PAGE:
The Sustainable Store is a plastic-free, chemical-free store with a range of Irish handmade vegan cosmetics, based in Blackrock Market. “We try and support as much Irish business as we can. We sell practical alternatives to plastic and don’t sell anything unless it’s quality, all the while trying to gently and positively help and persuade people to make those little changes that the world needs.”
Speaking to The University Times, one half of the eco-duo that run the Sustainable Store, Jonny Horn, chats about how business operates. We get a coffee to wake ourselves up and I ask Horn if he always comes into the market this early. It seems he does. Every morning, Thursday to Sunday, Horn gets the train into Dublin from Wicklow, and then the DART out to Blackrock, carrying his stock in wooden crates, and lays out the store to be opened for 11am. He “dosses around” with the other vendors, lays out the stock and gets the music on and the energy going before getting some all-important coffee.
This all sounds like a rather gruelling morning routine to me, but Horn says that the sense of community in the area gives him his energy. He says that community is really important in a market: “It’s a special place. Everyone here is their own boss so they really care about their business and the environment. That sense of community is critical – people crave it in business and in life and it’s something we’ve lost touch with.”
From the sounds of things, community was what brought them to sustainability in the first place. It was while WWOOFing (World Wide Opportunities on Organic Farms) with his partner Katie O’Connell that they discovered permaculture. In his own words, permaculture is “a set of principles designed to work with nature’s own rhythms, not against them. It’s give and take and give and take with very little waste”. It showed them a new way of life, living in communal spaces working together with common goals. It was with this in mind that Horn and O’Connell opened The Sustainable Store around these principles – community, giving and taking from local sources, and minimising waste.
All of us for the last 50 years have been living this convenient, wasteful, disposable lifestyle and in recent years we have completely lost touch with where our food and products come from
“The fact is that we absolutely need a shift at government level but we cannot wait for that to happen”, he says, sitting forward in his seat. “All of us for the last 50 years have been living this convenient, wasteful, disposable lifestyle and in recent years we have completely lost touch with where our food and products come from. This, at an individual level, is what has brought us to the situation we are in now. We need to start living more consciously and kindly – to each other and to earth – and we will see a drastic change from negative to positive.”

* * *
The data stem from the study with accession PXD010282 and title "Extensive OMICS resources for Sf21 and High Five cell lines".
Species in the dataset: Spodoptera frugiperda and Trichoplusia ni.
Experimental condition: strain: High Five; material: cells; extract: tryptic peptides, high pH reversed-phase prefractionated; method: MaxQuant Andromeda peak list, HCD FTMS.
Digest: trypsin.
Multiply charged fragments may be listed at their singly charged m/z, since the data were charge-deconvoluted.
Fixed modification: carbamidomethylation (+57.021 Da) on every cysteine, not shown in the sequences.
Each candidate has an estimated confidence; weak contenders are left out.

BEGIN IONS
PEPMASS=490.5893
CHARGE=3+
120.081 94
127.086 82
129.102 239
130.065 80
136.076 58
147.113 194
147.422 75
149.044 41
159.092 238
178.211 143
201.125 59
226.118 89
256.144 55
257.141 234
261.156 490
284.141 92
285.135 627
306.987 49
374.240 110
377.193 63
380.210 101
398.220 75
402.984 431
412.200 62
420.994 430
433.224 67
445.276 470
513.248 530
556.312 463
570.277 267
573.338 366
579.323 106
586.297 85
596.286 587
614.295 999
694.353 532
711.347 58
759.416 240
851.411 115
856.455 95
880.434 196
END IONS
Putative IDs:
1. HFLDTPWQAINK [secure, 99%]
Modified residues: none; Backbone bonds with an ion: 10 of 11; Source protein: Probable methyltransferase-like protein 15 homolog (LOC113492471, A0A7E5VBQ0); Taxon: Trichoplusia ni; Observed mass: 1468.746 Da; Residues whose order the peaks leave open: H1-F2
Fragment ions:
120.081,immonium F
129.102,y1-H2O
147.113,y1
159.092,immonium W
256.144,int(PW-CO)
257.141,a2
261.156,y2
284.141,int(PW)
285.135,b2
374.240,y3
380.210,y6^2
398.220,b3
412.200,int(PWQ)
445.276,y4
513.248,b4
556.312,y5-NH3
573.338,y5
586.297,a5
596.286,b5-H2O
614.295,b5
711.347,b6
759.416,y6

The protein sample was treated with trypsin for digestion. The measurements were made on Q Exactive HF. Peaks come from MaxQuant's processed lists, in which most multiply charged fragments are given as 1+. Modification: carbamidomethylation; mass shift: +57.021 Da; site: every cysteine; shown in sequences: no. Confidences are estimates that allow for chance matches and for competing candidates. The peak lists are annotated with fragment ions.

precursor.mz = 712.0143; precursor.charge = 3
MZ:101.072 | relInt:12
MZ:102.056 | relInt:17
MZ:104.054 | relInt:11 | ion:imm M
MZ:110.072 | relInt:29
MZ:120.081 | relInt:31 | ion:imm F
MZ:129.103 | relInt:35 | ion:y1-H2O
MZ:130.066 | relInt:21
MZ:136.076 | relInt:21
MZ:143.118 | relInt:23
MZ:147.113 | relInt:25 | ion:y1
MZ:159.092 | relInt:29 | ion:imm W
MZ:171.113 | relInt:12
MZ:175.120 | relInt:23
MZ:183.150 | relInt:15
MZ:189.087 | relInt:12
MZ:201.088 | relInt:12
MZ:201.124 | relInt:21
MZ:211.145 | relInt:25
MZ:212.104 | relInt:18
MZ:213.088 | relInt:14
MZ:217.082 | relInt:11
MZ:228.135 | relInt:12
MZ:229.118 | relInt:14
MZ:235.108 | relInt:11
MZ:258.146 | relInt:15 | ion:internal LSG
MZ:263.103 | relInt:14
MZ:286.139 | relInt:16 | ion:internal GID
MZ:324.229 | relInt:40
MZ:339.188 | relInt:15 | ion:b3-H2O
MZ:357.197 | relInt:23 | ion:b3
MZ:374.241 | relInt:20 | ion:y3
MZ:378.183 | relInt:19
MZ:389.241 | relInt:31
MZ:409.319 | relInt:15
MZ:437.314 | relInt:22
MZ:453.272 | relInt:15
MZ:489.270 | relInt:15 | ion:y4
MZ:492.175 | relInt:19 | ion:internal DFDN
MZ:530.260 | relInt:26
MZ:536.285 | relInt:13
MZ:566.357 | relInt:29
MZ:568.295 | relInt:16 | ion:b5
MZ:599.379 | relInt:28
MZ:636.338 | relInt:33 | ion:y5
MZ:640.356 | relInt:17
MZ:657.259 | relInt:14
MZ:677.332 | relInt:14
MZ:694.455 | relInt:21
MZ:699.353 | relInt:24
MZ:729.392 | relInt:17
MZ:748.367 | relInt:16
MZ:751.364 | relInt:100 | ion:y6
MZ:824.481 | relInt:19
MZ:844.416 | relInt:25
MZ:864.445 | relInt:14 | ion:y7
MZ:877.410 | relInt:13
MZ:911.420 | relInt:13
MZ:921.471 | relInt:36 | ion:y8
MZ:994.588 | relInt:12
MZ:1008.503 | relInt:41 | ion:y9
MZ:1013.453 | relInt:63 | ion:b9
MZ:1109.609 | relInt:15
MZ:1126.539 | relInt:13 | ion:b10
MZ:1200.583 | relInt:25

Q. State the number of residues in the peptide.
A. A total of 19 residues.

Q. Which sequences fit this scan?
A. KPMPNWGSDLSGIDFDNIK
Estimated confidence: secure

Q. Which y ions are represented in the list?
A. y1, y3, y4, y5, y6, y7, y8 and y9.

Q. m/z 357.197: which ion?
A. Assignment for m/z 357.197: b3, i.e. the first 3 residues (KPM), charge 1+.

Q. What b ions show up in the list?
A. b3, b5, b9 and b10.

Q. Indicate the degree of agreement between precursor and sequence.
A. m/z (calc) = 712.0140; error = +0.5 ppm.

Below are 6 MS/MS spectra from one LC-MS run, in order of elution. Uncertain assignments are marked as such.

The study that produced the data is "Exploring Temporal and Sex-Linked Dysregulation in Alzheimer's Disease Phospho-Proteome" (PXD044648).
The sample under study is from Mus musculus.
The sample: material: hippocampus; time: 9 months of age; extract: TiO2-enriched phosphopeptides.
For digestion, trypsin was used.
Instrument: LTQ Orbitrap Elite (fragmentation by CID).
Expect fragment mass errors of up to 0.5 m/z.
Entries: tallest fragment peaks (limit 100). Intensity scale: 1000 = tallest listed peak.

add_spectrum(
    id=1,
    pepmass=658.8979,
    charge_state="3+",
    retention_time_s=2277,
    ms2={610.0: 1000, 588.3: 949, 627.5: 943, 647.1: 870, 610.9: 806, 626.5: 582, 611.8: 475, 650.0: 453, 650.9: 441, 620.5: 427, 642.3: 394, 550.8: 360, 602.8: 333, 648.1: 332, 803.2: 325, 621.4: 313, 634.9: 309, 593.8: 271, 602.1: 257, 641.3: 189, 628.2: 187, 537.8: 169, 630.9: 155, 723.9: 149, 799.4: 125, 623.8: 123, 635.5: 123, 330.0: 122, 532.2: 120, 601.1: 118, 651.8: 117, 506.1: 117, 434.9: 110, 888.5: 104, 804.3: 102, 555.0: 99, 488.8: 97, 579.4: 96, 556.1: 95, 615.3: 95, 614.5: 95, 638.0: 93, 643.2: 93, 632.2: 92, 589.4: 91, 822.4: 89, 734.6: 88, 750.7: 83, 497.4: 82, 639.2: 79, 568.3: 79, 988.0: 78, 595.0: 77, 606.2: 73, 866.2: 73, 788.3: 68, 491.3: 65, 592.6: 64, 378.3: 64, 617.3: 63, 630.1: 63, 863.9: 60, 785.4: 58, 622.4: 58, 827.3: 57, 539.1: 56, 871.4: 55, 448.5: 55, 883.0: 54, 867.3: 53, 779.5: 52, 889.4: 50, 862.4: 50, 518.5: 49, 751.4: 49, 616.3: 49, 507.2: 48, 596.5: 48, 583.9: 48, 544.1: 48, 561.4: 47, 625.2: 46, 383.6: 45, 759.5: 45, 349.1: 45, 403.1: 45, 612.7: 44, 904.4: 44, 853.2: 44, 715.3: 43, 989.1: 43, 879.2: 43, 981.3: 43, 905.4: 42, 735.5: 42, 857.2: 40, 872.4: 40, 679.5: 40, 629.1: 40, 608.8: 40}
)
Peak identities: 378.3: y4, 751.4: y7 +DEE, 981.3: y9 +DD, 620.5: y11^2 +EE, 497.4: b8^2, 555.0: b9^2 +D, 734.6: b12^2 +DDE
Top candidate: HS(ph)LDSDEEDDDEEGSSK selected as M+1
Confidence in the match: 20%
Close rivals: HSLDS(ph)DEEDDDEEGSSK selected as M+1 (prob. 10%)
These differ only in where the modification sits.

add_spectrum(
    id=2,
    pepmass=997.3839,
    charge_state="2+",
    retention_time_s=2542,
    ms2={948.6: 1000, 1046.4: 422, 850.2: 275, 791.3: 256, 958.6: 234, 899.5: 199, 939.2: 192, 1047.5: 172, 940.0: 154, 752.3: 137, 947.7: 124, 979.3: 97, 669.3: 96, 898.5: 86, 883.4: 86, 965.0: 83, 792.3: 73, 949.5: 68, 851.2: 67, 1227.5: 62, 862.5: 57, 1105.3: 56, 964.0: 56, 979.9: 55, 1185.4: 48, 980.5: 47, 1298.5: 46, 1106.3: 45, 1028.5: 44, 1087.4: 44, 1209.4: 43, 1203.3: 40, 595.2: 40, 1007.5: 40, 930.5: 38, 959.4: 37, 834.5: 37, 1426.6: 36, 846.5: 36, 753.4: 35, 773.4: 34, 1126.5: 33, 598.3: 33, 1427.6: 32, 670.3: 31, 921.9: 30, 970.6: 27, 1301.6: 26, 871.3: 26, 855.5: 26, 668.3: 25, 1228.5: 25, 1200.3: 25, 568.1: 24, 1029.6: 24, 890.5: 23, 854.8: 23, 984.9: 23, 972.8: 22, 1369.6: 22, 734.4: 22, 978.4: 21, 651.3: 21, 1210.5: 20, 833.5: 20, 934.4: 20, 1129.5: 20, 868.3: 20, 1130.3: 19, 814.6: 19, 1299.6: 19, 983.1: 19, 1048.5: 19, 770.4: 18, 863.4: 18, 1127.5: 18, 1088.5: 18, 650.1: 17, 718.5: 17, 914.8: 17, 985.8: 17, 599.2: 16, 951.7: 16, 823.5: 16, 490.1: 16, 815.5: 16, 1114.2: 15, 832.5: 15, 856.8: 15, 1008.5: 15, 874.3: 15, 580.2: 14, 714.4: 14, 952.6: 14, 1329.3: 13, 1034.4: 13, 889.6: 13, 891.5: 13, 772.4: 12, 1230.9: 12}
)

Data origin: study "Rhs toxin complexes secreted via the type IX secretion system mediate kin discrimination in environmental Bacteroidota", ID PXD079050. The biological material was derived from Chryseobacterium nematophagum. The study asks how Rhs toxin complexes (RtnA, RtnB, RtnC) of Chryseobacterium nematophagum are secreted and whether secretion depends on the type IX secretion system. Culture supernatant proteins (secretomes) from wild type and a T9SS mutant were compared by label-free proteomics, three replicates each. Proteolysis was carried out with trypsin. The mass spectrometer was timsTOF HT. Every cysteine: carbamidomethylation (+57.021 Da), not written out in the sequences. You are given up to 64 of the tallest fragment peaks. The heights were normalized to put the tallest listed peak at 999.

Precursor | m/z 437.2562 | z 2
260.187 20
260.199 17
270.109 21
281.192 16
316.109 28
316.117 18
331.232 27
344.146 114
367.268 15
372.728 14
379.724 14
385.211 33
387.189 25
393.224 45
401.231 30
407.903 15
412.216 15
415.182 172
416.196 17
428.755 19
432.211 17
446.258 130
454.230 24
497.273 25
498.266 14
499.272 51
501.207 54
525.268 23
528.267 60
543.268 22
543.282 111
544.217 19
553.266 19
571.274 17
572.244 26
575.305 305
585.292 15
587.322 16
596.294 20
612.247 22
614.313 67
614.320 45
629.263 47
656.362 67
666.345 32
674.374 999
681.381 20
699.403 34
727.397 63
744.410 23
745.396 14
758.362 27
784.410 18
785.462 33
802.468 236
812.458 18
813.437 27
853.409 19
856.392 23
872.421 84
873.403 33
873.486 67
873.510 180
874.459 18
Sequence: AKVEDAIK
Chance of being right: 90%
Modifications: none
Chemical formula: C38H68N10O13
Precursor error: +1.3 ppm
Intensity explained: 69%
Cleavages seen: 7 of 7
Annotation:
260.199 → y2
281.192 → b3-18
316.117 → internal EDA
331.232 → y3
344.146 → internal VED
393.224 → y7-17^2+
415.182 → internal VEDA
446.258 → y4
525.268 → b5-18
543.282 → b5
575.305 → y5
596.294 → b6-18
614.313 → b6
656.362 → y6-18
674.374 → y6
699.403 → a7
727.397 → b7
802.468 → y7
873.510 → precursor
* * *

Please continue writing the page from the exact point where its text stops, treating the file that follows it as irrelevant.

For students he has this message: “You may feel that as an individual you don’t have any power but you do and in college and on campus you’re lucky to be around people who may have similar interests and ideas to you. If you get together you really can make a difference. Where you put your money, you put your power. Support local shops, boycott big business, small changes lead to bigger things.”
The Sustainable Store couldn’t be a better example of a local business. It’s small (just 4m x 2.5m) with pretty packed shelves, but everything is carefully curated and displayed. When I ask him what his favourite products are, he sighs: “I love them all – I really do.” He says that while they were setting up the business, Horn would work in the shop getting it all together, while O’Connell would spend hours researching products. He describes it as a “real skill” that she has: communicating with people, finding products that are plastic-free, chemical-free, organic, vegan and predominantly from local sources. All of their cosmetics are made in Ireland – they ensure that all the products have consistent packaging that is recyclable, or no packaging at all. They support ethical businesses such as Jerry Bottle who donates their profits to clean water projects in India and Tanzania.
They have keep cups, make-up wipes, toothbrushes and toothpaste, produce bags, soaps, shampoos and even stainless steel baby bottles. It begs the question: how many coffee cups do you buy in a week and throw out? How many shampoo bottles, how many makeup wipes – is this waste necessary? The answer is that nowadays, with all of these fantastic products available, reducing your waste has never been easier, and it has never been more important.
The Sustainable Store’s products are designed to help you make this transition. They work on the basis of giving and taking from the earth in equal measure, and if you give them and other eco-friendly businesses your custom, I promise you will be taking away much more than just a new keep cup.